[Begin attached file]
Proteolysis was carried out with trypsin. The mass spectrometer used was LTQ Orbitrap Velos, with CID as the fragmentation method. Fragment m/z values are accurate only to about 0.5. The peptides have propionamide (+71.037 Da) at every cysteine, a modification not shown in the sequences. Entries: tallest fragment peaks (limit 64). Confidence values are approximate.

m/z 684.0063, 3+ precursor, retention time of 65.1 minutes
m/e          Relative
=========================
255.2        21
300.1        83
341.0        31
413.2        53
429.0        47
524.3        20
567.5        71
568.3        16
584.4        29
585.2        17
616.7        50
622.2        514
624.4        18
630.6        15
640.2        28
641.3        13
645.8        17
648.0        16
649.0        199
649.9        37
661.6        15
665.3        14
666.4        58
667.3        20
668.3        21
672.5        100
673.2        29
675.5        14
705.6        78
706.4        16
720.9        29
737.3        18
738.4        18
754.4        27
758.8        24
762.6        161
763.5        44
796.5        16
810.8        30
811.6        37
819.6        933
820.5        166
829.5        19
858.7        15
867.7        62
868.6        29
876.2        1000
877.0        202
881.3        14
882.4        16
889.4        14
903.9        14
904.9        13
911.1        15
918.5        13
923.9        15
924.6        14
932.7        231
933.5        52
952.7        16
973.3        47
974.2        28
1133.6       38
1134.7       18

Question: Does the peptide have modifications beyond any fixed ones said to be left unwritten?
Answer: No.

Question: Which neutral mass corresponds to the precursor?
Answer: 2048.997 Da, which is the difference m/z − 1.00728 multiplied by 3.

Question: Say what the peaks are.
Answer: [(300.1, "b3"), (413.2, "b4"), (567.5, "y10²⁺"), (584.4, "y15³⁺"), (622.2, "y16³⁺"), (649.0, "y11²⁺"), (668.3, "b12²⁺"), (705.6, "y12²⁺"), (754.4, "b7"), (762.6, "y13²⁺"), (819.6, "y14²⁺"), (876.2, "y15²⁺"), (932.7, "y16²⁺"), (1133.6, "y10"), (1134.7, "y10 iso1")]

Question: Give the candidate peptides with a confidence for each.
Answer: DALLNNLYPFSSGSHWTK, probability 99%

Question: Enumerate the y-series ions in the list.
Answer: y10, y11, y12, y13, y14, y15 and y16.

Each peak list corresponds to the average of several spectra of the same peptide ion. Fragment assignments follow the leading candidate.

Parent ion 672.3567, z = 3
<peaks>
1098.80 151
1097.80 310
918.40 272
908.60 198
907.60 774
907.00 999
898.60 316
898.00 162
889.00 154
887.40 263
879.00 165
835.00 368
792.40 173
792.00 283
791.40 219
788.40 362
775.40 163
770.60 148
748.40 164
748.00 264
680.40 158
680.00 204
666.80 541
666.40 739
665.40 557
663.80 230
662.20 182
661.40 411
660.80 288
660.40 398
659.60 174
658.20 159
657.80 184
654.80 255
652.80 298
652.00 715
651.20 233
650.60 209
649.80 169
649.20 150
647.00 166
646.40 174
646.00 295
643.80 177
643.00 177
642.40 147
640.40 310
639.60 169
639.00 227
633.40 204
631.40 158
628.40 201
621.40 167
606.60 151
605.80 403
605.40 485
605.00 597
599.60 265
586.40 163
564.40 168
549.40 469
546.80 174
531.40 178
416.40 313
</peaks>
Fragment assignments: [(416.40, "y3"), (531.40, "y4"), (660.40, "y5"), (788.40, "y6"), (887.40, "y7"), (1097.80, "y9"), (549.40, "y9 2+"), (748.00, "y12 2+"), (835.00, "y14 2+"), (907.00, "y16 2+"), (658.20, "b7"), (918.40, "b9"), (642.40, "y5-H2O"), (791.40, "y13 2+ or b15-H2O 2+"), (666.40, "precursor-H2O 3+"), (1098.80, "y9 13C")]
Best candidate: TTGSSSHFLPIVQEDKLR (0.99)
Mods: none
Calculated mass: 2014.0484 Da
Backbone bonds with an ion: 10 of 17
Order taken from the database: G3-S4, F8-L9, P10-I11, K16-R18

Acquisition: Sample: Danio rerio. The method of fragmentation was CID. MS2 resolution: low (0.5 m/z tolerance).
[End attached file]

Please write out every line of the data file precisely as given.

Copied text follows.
Proteolysis was carried out with trypsin. The mass spectrometer used was LTQ Orbitrap Velos, with CID as the fragmentation method. Fragment m/z values are accurate only to about 0.5. The peptides have propionamide (+71.037 Da) at every cysteine, a modification not shown in the sequences. Entries: tallest fragment peaks (limit 64). Confidence values are approximate.

m/z 684.0063, 3+ precursor, retention time of 65.1 minutes
m/e          Relative
=========================
255.2        21
300.1        83
341.0        31
413.2        53
429.0        47
524.3        20
567.5        71
568.3        16
584.4        29
585.2        17
616.7        50
622.2        514
624.4        18
630.6        15
640.2        28
641.3        13
645.8        17
648.0        16
649.0        199
649.9        37
661.6        15
665.3        14
666.4        58
667.3        20
668.3        21
672.5        100
673.2        29
675.5        14
705.6        78
706.4        16
720.9        29
737.3        18
738.4        18
754.4        27
758.8        24
762.6        161
763.5        44
796.5        16
810.8        30
811.6        37
819.6        933
820.5        166
829.5        19
858.7        15
867.7        62
868.6        29
876.2        1000
877.0        202
881.3        14
882.4        16
889.4        14
903.9        14
904.9        13
911.1        15
918.5        13
923.9        15
924.6        14
932.7        231
933.5        52
952.7        16
973.3        47
974.2        28
1133.6       38
1134.7       18

Question: Does the peptide have modifications beyond any fixed ones said to be left unwritten?
Answer: No.

Question: Which neutral mass corresponds to the precursor?
Answer: 2048.997 Da, which is the difference m/z − 1.00728 multiplied by 3.

Question: Say what the peaks are.
Answer: [(300.1, "b3"), (413.2, "b4"), (567.5, "y10²⁺"), (584.4, "y15³⁺"), (622.2, "y16³⁺"), (649.0, "y11²⁺"), (668.3, "b12²⁺"), (705.6, "y12²⁺"), (754.4, "b7"), (762.6, "y13²⁺"), (819.6, "y14²⁺"), (876.2, "y15²⁺"), (932.7, "y16²⁺"), (1133.6, "y10"), (1134.7, "y10 iso1")]

Question: Give the candidate peptides with a confidence for each.
Answer: DALLNNLYPFSSGSHWTK, probability 99%

Question: Enumerate the y-series ions in the list.
Answer: y10, y11, y12, y13, y14, y15 and y16.

Each peak list corresponds to the average of several spectra of the same peptide ion. Fragment assignments follow the leading candidate.

Parent ion 672.3567, z = 3
<peaks>
1098.80 151
1097.80 310
918.40 272
908.60 198
907.60 774
907.00 999
898.60 316
898.00 162
889.00 154
887.40 263
879.00 165
835.00 368
792.40 173
792.00 283
791.40 219
788.40 362
775.40 163
770.60 148
748.40 164
748.00 264
680.40 158
680.00 204
666.80 541
666.40 739
665.40 557
663.80 230
662.20 182
661.40 411
660.80 288
660.40 398
659.60 174
658.20 159
657.80 184
654.80 255
652.80 298
652.00 715
651.20 233
650.60 209
649.80 169
649.20 150
647.00 166
646.40 174
646.00 295
643.80 177
643.00 177
642.40 147
640.40 310
639.60 169
639.00 227
633.40 204
631.40 158
628.40 201
621.40 167
606.60 151
605.80 403
605.40 485
605.00 597
599.60 265
586.40 163
564.40 168
549.40 469
546.80 174
531.40 178
416.40 313
</peaks>
Fragment assignments: [(416.40, "y3"), (531.40, "y4"), (660.40, "y5"), (788.40, "y6"), (887.40, "y7"), (1097.80, "y9"), (549.40, "y9 2+"), (748.00, "y12 2+"), (835.00, "y14 2+"), (907.00, "y16 2+"), (658.20, "b7"), (918.40, "b9"), (642.40, "y5-H2O"), (791.40, "y13 2+ or b15-H2O 2+"), (666.40, "precursor-H2O 3+"), (1098.80, "y9 13C")]
Best candidate: TTGSSSHFLPIVQEDKLR (0.99)
Mods: none
Calculated mass: 2014.0484 Da
Backbone bonds with an ion: 10 of 17
Order taken from the database: G3-S4, F8-L9, P10-I11, K16-R18

Acquisition: Sample: Danio rerio. The method of fragmentation was CID. MS2 resolution: low (0.5 m/z tolerance).